Hipster parents love to hate Disney, and who can blame them? The Walt Disney Company is one of the largest moneymaking empires in the world. Its theme parks attract hordes of visitors each year, charging exorbitant prices for everything from tickets to embroidered ears to cheeseburgers.
And yet, I'm devoted.
My passion for all things Mouse is my biggest vice. Where I live, in the suburbs of New York City, there's a bit of a stigma that goes along with visiting Walt's magical kingdom. Within my social circle of cultured, intelligent friends, confessing my love of Disney is met with unguarded scorn. Even my father rolls his eyes. He sees my pixie-dust fervor as an indictment of his parenting.
True, it's not perfect. I blanch at the mountains of landfill-ready merchandise featuring voluptuous princesses, wearing impossibly long lashes and come-hither stares.
There's also a certain Orwellian rigor to the Disney parks that the cool kids feel inclined to reject. You could set your watch to the start of the three o'clock parade. Everything is clean. Everything is organized. Everyone is happy. In his 1998 book, "Team Rodent," Carl Hiassen argues Disney's intrinsic evil. "It just gets kinda creepy. It's so orderly and efficient and insulated from the real world. At some point the human soul calls for surprise or something that is real."
Get over it, Carl.
PHOTOGRAPH BY: Gina Vercesi
We're inundated by the real world every single day—just take a glance at the newsfeed. Who wouldn't enjoy being insulated from reality for a while? Who couldn't use a little manufactured magic? What harm could come from skipping down Main Street USA, $20 balloon in hand, surrendering to the fairy tale?
Here's my pitch: You can go to Disney World and still hike and camp and compost your scraps. You don't have to forego museums or sushi or world travel in exchange for a trip to the Mouse. You can go to Disney World and still be cool. All you holdouts, for whom avoiding a trip to the Most Magical Place on Earth has been something of a coup, here are seven things that will make you reconsider your anti-Mouse stance—maybe even in time for your next vacation.
1. There's comfort in order
Although it is a bit bizarre the way everything is so perfect, coming from the chaos of our daily parenting lives—getting the kids to school, working, schlepping them around after school, cooking, doing laundry—it's a pleasure to just follow someone else's program for a while. There are lovely queues, litter-free sidewalks you could eat off of (no, don't do that) and people who direct you where to go. There are flowers and ice cream (and characters to hug). The cast members smile and wave. You can sing out loud and no one looks at you sideways—except maybe your kids (you're hugging those characters pretty tight). At night, all the lights come on and everything glimmers. Your edge? You'll enjoy leaving that back home. So what if it's fake.
Go with it.
2. There's a ton of talent (no, really)
Disney has some pretty amazing talent, this from a New Yorker, where we have an abundance of first-rate music and theater. There's the Dapper Dans, an old-fashioned barbershop quartet, and the Notorious Banjo Brothers and Bob, who hang out in Frontierland playing cowboy tunes and bluegrass. In Epcot, the Jammitors perform on trashcan drums and Animal Kingdom's "Finding Nemo: the Musical" could easily make it on Broadway.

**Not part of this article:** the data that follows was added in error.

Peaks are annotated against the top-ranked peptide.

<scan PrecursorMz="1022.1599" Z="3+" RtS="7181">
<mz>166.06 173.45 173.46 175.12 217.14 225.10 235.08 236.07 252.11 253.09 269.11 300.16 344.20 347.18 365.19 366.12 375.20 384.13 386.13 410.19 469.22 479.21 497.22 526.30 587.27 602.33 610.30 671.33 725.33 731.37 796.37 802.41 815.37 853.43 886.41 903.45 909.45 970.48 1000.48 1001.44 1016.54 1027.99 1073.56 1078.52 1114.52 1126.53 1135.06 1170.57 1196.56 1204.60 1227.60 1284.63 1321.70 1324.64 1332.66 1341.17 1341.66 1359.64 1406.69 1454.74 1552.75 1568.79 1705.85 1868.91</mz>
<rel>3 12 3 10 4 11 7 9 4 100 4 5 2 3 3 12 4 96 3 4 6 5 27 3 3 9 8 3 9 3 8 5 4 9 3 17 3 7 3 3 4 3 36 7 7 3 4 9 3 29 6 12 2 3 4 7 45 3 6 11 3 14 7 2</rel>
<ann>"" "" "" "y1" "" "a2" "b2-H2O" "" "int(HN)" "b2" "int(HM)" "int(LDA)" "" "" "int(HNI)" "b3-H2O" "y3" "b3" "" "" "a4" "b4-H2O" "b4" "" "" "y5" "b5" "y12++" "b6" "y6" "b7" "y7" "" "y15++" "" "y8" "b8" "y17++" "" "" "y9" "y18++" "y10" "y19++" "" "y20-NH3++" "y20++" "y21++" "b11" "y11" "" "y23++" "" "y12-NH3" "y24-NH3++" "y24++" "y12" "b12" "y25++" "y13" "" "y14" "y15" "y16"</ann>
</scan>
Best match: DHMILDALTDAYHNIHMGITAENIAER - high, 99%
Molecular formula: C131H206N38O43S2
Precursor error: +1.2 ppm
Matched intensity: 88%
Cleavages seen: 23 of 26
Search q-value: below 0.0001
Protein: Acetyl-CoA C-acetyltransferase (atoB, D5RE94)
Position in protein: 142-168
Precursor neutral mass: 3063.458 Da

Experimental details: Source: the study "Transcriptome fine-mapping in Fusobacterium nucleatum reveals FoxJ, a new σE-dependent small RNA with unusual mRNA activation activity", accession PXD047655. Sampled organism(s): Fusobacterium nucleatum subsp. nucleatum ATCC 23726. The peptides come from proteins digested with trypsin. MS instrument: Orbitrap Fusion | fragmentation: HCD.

PHOTOGRAPH BY: Gina Vercesi
3. You don't have to buy all the crap
My 11-year-old daughter told me, "People think Disney is all about the money and the merchandise, but when people go there they really grasp the fairy tale and the family part that Walt envisioned. It's just a place where everyone can lose themselves in the magic." Disney World is about the experience, not the stuff. Sure, most attractions dump you out into a gift shop. But is it really that hard to say "no"?
4. Cocktail lounges
Here's one you might not have expected: Most of Disney's deluxe hotels have really fantastic lounges. My favorite is the Belle Vue Lounge in the Boardwalk Hotel, where you expect Jay Gatsby and Daisy Buchanan to stroll in while you sip on your martini. The Territory Lounge at the Wilderness Lodge and Victoria Falls at Animal Kingdom Lodge are other notable spots to get your drink on.
5. There's a ton of history
We're not talking Smithsonian, but work with me here: From the Enchanted Tiki Room's birds and Walt's famous railroad to the calliope hidden in the barn at Fort Wilderness, everywhere you look there's a way to delve into the Disney backstory. Take a behind-the-magic tour. Book a dinner with one of Disney's Imagineers. Make an effort to explore some of Disney World's past.
6. You can escape
Disney World property encompasses 43-square miles, the majority of which is outside of the theme parks. Rent bikes or canoes or kayaks. Go on a guided bass fishing excursion. Visit the horses at Fort Wilderness. Spend the day at the hotel pool and let the cast members play games with your kids all afternoon. Relax. It's vacation.
7. Disney World really is magical
Even cynics can't deny how technologically and creatively groundbreaking Disney's attractions are. Then there's the theatrical component.